Drought - May 2003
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U.S. Drought Highlights:
- On the national scale, severe to extreme drought affected about 14 percent of the contiguous United States as of the end of May 2003
- moderate to extreme drought affected about 22 percent of the contiguous U.S.
- Short-term conditions were dry across much of the southern Plains and parts of the West
- Above-normal precipitation fell over some of the drought areas of the West and Great Lakes
- Long-term moisture deficits persisted across parts of the Ohio Valley to central Plains, northern Maine, and much of the West
Please Note: The data presented in this drought report are preliminary. Ranks, anomalies, and percent areas may change as more complete data are received and processed.
On the national scale,
- severe to extreme drought affected about 14 percent of the contiguous United States as of the end of May 2003, an increase of about 3 percent compared to last month
- about 22 percent of the contiguous U.S. fell in the moderate to extreme drought categories (based on the Palmer Drought Index) at the end of May
- on a broad scale, the last two decades were characterized by unusual wetness with short periods of extensive droughts, whereas the 1930s and 1950s were characterized by prolonged periods of extensive droughts with little wetness (see graph below right)
- about 3 percent of the contiguous U.S. fell in the severely to extremely wet categories at the end of May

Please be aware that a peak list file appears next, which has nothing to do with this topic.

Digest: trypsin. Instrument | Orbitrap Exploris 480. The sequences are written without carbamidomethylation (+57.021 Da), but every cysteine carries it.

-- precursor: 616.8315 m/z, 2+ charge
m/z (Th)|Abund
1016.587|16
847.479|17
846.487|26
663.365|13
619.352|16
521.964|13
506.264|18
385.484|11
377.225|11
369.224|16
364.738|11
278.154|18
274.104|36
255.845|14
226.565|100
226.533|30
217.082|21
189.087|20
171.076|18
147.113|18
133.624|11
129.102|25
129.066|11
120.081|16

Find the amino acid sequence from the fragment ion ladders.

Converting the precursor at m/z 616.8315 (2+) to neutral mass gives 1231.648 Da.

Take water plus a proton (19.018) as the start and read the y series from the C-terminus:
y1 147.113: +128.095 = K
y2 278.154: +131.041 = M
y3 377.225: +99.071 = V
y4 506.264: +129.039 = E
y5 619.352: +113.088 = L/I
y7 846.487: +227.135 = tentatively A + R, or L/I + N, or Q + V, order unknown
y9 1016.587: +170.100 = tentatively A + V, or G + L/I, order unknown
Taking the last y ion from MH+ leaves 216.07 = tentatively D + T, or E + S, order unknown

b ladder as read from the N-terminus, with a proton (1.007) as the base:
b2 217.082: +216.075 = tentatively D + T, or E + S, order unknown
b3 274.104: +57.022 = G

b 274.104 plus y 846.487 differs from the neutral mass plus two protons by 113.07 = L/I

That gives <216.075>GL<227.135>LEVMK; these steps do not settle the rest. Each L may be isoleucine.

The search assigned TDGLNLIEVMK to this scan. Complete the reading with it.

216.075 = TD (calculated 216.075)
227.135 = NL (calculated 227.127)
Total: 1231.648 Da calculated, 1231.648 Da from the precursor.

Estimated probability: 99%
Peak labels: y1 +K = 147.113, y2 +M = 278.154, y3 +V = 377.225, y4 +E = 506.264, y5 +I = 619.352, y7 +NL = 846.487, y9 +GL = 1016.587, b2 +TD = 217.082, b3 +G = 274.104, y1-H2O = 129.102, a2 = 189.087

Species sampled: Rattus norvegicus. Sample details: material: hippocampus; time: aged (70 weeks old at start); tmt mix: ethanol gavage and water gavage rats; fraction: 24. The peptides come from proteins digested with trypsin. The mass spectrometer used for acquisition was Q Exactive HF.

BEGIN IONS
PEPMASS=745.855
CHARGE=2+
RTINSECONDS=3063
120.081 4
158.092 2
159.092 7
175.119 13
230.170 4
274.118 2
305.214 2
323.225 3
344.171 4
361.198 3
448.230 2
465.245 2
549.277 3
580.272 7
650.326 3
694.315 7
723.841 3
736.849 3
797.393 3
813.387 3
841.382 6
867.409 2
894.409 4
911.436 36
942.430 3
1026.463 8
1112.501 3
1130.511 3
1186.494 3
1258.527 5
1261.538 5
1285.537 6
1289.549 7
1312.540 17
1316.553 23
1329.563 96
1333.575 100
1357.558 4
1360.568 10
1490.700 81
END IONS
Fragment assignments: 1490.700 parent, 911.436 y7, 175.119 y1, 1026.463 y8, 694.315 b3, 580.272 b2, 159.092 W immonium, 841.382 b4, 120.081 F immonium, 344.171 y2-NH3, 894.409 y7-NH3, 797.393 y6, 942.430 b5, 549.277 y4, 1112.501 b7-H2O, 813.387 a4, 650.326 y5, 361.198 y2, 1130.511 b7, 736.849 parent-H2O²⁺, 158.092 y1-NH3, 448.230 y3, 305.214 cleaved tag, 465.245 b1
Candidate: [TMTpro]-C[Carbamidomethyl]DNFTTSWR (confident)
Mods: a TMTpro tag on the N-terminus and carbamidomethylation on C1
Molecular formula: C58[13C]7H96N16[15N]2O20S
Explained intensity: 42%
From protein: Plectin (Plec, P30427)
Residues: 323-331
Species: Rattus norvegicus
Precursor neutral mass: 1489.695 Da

- a file containing the national monthly percent area severely dry and wet from 1900 to present is available
- historical temperature, precipitation, and Palmer drought data from 1895 to present for climate divisions, states, and regions in the contiguous U.S. are available at the Climate Division: Temperature-Precipitation-Drought Data page in files having names that start with "drd964x" and ending with "txt" (without the quotes).
Above-normal precipitation fell across some of the Great Lakes, northern Plains, and Far West drought areas during May 2003. However, other parts of the West and much of the southern Plains were very dry. The dryness stretched back across the spring months (March-May) for the southern Plains and much of the Southwest.
The primary stations in Hawaii were generally drier than normal during May, the last three months, and for the year to date. The precipitation pattern at the Alaska stations was mixed for the three periods. The primary stations in Puerto Rico were drier than normal during May but wetter than normal for the 3- and 5-month periods.
Some regional highlights:
- Texas had the second driest spring (March-May), sixth driest year-to-date, and ninth driest May
- the South region had the ninth driest spring (March-May) and seventh driest year-to-date
- even though the last two months have averaged wetter than normal for the East North Central region, long-term dryness has resulted in the 13th driest November-May
- according to the USDA, 40% or more of the early June pasture and range land, topsoils, and subsoils were classified in "poor" or "very poor" ("short" or "very short") condition for several southern and central Plains and western states
- national pasture and range land conditions for 2003 were running near the 1995-2002 average
- end-of-May reservoir storage for all but one of the western states averaged below the long-term mean percent of capacity for this time of year
- Long-term drought continued across much of the West, from the central Plains to the southern Great Lakes, and over parts of Maine
- Although unusually wet conditions for the last 9 months have ended drought in the Southeast U.S., precipitation deficits remained at the 36-month to 60-month timescales